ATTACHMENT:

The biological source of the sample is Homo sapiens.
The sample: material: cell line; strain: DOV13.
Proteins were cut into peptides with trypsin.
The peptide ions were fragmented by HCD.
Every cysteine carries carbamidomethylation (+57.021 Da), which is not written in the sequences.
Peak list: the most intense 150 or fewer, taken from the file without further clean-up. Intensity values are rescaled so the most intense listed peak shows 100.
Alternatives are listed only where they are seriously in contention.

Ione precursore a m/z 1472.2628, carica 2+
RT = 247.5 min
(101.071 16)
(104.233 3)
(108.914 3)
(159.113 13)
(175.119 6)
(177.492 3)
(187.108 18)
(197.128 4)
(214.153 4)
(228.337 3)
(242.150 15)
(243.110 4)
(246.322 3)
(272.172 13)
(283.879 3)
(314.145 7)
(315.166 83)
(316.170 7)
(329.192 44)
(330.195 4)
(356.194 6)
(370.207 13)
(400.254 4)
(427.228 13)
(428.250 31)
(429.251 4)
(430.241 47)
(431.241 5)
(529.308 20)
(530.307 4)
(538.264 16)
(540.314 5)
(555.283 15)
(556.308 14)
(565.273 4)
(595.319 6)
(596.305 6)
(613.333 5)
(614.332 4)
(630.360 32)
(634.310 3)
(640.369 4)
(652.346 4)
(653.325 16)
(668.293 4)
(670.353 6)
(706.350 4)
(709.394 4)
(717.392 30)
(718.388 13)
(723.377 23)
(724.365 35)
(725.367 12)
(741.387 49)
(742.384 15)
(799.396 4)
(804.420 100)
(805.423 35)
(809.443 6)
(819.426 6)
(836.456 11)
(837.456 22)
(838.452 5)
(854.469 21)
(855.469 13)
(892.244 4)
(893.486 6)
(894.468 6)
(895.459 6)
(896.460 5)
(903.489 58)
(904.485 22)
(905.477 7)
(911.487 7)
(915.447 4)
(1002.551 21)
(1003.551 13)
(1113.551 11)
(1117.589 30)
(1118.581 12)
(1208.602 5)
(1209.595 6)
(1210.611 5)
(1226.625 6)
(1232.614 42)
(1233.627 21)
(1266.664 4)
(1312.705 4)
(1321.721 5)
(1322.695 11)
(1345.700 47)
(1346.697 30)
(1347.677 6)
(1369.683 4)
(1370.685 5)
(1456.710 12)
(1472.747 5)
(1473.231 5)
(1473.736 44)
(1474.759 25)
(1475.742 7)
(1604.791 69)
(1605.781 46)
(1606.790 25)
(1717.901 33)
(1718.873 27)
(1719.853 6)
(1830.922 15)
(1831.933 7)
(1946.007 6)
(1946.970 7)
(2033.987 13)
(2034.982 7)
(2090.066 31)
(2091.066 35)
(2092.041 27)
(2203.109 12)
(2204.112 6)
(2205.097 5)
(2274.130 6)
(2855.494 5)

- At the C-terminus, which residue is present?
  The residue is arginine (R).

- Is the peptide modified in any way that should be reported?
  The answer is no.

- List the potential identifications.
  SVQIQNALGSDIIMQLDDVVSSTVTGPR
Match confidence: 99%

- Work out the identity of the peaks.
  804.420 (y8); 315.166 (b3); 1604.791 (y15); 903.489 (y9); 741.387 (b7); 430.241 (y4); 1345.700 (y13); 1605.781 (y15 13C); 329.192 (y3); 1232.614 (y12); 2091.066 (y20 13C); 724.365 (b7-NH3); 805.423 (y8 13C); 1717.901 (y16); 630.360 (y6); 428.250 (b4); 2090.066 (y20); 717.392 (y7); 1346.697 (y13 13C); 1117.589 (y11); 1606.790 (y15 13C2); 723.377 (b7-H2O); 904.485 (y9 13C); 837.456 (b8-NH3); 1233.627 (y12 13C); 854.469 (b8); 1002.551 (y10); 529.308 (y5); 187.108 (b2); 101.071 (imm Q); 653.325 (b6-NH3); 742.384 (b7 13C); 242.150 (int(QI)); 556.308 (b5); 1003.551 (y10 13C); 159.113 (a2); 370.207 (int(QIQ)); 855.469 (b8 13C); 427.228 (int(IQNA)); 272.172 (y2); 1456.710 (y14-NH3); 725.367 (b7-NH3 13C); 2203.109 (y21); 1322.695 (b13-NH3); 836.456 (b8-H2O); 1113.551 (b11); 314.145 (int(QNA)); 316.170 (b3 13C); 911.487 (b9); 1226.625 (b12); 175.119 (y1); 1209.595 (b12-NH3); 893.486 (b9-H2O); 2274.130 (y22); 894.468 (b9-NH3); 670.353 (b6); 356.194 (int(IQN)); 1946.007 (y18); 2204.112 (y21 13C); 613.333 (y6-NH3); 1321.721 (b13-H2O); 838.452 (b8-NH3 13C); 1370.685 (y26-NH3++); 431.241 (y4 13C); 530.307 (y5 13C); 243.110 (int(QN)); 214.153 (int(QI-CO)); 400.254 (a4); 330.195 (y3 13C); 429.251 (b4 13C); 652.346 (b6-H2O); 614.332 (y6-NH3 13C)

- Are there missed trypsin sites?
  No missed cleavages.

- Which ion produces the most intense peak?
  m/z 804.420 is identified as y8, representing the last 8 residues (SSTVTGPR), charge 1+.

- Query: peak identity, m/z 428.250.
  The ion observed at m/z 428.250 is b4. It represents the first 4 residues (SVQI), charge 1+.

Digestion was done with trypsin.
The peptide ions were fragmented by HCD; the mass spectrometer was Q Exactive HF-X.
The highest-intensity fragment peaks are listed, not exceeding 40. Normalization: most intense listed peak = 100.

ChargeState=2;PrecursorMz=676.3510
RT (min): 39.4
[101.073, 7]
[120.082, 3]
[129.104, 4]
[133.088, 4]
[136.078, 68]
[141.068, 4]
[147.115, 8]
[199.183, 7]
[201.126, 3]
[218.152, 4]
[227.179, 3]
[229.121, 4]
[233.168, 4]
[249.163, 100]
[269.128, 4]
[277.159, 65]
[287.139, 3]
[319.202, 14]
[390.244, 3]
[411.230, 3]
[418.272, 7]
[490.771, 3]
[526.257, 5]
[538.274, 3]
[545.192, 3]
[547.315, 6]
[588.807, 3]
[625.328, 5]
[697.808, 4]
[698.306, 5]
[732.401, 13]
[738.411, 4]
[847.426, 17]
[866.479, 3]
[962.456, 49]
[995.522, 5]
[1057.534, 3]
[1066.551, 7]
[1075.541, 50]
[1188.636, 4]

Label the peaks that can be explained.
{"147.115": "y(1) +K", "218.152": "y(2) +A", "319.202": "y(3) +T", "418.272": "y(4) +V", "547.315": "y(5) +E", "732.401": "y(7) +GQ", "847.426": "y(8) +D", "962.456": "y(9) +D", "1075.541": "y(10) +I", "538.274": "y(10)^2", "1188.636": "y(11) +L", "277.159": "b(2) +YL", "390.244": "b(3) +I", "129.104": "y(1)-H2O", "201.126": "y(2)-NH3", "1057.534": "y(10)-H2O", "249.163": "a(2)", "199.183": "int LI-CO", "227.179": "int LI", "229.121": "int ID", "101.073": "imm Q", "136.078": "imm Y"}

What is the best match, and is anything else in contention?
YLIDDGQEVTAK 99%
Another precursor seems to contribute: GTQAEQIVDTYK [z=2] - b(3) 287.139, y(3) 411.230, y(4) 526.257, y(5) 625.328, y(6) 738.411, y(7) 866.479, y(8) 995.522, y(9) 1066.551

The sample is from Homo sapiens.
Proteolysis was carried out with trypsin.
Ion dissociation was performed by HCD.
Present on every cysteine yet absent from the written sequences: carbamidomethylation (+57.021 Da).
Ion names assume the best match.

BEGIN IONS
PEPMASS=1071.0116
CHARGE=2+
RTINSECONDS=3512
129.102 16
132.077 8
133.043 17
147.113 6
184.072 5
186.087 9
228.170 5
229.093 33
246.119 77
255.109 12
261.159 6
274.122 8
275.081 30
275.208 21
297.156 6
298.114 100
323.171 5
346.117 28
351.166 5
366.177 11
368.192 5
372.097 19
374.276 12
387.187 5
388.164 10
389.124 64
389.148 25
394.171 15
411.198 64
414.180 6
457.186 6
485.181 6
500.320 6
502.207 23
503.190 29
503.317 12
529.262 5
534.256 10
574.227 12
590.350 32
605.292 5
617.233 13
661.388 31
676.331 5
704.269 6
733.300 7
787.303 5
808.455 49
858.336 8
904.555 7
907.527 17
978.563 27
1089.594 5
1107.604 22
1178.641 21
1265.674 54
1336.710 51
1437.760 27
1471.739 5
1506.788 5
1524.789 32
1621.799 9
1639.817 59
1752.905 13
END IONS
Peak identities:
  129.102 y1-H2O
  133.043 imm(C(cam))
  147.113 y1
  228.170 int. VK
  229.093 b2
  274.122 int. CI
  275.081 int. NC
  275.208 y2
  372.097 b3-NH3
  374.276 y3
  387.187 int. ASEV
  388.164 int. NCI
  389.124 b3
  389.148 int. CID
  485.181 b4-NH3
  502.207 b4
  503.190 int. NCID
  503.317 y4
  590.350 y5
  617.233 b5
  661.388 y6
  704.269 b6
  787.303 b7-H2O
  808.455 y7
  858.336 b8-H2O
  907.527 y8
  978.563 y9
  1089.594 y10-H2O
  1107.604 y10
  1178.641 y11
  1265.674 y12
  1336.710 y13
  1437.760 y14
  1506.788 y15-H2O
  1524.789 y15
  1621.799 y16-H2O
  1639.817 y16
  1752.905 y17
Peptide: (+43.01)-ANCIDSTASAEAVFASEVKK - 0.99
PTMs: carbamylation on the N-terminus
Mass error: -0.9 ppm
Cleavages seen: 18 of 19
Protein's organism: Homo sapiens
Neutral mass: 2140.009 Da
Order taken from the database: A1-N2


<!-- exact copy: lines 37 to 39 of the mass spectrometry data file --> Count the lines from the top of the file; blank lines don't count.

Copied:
(431.241 5)
(529.308 20)
(530.307 4)